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Browse the 1966 Encyclopaedia of New Zealand
Graphic: An Encyclopaedia of New Zealand 1966.


This information was published in 1966 in An Encyclopaedia of New Zealand, edited by A. H. McLintock. It has not been corrected and will not be updated.

Up-to-date information can be found elsewhere in Te Ara.



Strains of Honey Bees

The main value to New Zealand of the beekeeping industry is not in the honey produced, but in the pollination of many types of the pasture plants essential for stock feed. For example, seeding of white clover, the country's most important pasture plant, depends almost entirely on honey bees, as do brassicas, fruit trees, and many other crops. Because of this essential service there is statutory control over the spraying of crops in bloom with chemicals harmful to bees. Many of these chemicals once caused heavy losses of bees. The Department of Agriculture tests many agricultural chemicals to find those which will control pests and diseases without harming bees. New Zealand has two varieties of indigenous bee, but as both are useless as honey bees the first settlers did not have honey available as food. In March 1839 the first hive bees (Apis mellifica) were landed from England at Hokianga, followed by later introductions in 1840 and 1842. Further introductions from Australia and America, and the increases resulting from natural swarming, soon produced a large and widespread bee population.

The first methods of producing honey for home use were primitive and wasteful, so that semi-commercial production did not begin until the Langstroth hive was introduced in 1878. Much later, motorised transport made the establishment of out–apiaries economic. These improvements led to the establishment of a progressive, full–time, commercial beekeeping industry.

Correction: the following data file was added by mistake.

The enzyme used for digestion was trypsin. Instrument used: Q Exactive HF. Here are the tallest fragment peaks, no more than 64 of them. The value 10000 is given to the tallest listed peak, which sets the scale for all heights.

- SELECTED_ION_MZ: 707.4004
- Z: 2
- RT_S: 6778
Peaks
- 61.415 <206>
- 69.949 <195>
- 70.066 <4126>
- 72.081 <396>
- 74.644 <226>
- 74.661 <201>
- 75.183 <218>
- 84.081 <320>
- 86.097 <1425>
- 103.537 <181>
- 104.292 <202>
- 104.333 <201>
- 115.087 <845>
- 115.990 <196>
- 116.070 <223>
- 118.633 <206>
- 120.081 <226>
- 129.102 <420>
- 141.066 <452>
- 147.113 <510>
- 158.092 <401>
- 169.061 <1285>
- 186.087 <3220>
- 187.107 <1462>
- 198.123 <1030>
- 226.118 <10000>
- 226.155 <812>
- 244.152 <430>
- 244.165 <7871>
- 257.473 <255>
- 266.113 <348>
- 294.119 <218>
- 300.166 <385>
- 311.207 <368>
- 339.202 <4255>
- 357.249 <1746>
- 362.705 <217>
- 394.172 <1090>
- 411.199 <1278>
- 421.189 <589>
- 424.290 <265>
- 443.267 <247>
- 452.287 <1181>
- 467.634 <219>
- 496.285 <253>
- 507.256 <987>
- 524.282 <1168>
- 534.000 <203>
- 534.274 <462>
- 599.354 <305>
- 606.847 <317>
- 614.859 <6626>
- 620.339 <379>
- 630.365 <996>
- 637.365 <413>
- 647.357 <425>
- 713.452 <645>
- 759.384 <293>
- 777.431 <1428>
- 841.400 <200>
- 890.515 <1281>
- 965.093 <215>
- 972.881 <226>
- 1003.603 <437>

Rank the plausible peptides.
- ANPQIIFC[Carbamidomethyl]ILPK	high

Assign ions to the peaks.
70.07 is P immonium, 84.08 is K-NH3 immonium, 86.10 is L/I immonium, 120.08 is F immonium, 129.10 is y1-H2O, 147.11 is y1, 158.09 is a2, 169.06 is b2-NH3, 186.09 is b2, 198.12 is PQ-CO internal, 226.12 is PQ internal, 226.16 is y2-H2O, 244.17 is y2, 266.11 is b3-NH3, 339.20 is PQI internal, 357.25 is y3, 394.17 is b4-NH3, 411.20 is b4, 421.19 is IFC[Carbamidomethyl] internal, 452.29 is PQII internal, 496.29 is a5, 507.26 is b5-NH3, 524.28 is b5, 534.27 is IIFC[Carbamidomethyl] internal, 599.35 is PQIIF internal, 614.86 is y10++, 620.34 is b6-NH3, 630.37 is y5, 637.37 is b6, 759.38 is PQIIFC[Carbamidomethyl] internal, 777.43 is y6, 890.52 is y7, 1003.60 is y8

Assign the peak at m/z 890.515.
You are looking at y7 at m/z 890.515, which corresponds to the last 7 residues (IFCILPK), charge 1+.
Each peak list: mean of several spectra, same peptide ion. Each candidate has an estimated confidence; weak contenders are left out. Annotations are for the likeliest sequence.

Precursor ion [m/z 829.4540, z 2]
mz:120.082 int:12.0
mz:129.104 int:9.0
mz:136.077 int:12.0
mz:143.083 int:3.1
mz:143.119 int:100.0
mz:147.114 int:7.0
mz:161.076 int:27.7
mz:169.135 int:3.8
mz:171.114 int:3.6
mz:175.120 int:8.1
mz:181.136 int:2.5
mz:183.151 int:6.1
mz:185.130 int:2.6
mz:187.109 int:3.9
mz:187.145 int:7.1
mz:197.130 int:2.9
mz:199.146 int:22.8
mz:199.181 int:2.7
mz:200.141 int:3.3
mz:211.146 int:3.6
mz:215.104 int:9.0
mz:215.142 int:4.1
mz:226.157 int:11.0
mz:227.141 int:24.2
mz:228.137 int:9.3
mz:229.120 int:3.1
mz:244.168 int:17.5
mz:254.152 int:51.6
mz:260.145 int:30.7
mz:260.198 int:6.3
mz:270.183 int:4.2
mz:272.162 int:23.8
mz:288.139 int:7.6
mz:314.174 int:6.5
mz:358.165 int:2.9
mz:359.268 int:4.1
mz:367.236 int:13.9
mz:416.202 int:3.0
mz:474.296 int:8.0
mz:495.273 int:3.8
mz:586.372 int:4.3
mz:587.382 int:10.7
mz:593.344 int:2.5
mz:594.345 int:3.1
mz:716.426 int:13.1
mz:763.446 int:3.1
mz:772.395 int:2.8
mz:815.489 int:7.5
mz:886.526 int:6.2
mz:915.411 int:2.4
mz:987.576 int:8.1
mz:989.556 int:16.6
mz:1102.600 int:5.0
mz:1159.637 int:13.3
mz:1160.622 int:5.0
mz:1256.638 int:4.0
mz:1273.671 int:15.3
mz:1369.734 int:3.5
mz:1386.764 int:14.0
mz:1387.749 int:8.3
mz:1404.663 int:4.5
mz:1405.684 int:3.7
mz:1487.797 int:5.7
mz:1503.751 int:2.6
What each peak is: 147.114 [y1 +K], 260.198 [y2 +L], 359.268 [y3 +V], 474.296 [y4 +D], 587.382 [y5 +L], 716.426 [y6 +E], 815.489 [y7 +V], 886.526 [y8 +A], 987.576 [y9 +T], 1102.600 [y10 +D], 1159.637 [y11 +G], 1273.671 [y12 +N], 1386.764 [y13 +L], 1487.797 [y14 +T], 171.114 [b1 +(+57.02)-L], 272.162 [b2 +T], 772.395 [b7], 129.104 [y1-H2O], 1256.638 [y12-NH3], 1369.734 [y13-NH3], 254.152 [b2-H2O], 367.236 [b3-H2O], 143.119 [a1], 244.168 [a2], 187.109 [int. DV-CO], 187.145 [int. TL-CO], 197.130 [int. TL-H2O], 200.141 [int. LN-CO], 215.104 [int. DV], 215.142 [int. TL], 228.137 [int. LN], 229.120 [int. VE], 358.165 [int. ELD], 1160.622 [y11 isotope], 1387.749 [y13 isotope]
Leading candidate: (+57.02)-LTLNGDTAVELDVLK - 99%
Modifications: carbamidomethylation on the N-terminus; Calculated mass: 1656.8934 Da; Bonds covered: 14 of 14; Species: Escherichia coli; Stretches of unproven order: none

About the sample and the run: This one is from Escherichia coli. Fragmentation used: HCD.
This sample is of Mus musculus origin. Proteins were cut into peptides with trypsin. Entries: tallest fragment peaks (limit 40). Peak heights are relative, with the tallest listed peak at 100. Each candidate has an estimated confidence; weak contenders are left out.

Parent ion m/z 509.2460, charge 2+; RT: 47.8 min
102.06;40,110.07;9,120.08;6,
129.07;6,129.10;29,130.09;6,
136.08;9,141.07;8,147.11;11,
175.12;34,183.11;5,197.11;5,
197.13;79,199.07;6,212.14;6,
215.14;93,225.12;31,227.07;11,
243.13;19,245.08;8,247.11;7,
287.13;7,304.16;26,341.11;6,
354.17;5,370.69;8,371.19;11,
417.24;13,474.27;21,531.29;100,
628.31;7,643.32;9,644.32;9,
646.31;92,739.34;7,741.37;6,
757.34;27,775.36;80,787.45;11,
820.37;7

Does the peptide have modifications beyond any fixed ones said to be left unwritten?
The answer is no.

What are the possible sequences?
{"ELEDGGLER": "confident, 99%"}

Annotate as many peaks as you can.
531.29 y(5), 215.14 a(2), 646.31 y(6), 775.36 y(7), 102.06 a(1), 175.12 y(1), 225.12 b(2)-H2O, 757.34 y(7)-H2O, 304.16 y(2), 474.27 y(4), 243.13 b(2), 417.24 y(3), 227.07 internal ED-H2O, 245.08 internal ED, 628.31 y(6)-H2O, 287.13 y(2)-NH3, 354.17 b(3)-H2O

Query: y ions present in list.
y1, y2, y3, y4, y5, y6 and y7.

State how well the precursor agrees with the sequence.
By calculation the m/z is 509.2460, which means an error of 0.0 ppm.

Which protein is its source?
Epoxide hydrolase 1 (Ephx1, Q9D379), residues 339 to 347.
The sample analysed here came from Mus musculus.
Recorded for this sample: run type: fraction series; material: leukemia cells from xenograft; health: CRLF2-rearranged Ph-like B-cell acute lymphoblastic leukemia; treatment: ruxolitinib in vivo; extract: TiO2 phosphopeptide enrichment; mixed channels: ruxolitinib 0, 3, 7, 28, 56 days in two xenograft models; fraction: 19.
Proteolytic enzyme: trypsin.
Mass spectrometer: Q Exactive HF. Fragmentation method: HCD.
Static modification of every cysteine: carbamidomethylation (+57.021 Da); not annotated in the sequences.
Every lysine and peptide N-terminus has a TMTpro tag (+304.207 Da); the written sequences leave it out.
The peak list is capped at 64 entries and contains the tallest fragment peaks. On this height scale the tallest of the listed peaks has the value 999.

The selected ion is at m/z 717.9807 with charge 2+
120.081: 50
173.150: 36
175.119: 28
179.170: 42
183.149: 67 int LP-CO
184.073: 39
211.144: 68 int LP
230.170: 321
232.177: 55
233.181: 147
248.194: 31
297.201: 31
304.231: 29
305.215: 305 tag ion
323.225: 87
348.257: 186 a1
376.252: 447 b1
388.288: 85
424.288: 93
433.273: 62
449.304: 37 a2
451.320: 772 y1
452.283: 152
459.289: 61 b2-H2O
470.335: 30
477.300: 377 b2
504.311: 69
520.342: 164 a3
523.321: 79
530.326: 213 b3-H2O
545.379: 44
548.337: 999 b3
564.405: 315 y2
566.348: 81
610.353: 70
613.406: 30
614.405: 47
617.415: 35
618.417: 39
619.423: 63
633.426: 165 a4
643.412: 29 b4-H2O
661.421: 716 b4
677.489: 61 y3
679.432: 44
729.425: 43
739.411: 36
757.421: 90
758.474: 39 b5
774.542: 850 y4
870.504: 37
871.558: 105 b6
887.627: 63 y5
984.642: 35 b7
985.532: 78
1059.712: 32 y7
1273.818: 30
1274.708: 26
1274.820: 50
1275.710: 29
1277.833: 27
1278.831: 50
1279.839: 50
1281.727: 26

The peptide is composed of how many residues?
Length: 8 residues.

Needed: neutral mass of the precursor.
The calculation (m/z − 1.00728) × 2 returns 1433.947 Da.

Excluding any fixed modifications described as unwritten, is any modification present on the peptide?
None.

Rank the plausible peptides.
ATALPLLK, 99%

There are many strains of honey bees, all of the species Apis mellifica. Experiments, have shown that the bees best suited to New Zealand are pure strains of Italian bees, which are good workers and do not swarm excessively. The popularity of these strains has encouraged careful breeding to produce improved strains, and queen breeders can now provide adequate stocks. Black or German strains are still common in New Zealand and there are hybrids produced by crosses between the two. Modern honey houses are equipped with electrically driven machinery for extracting, processing, and packing honey. The standard 10–frame Langstroth hive is used almost exclusively.

Honey for the local market is sold by the beekeepers themselves, but all export honey is distributed by the New Zealand Honey Marketing Authority. In 1964 there were 1,827,012 lb of honey exported, at a value of £125,966.

Next Part: Nectar Sources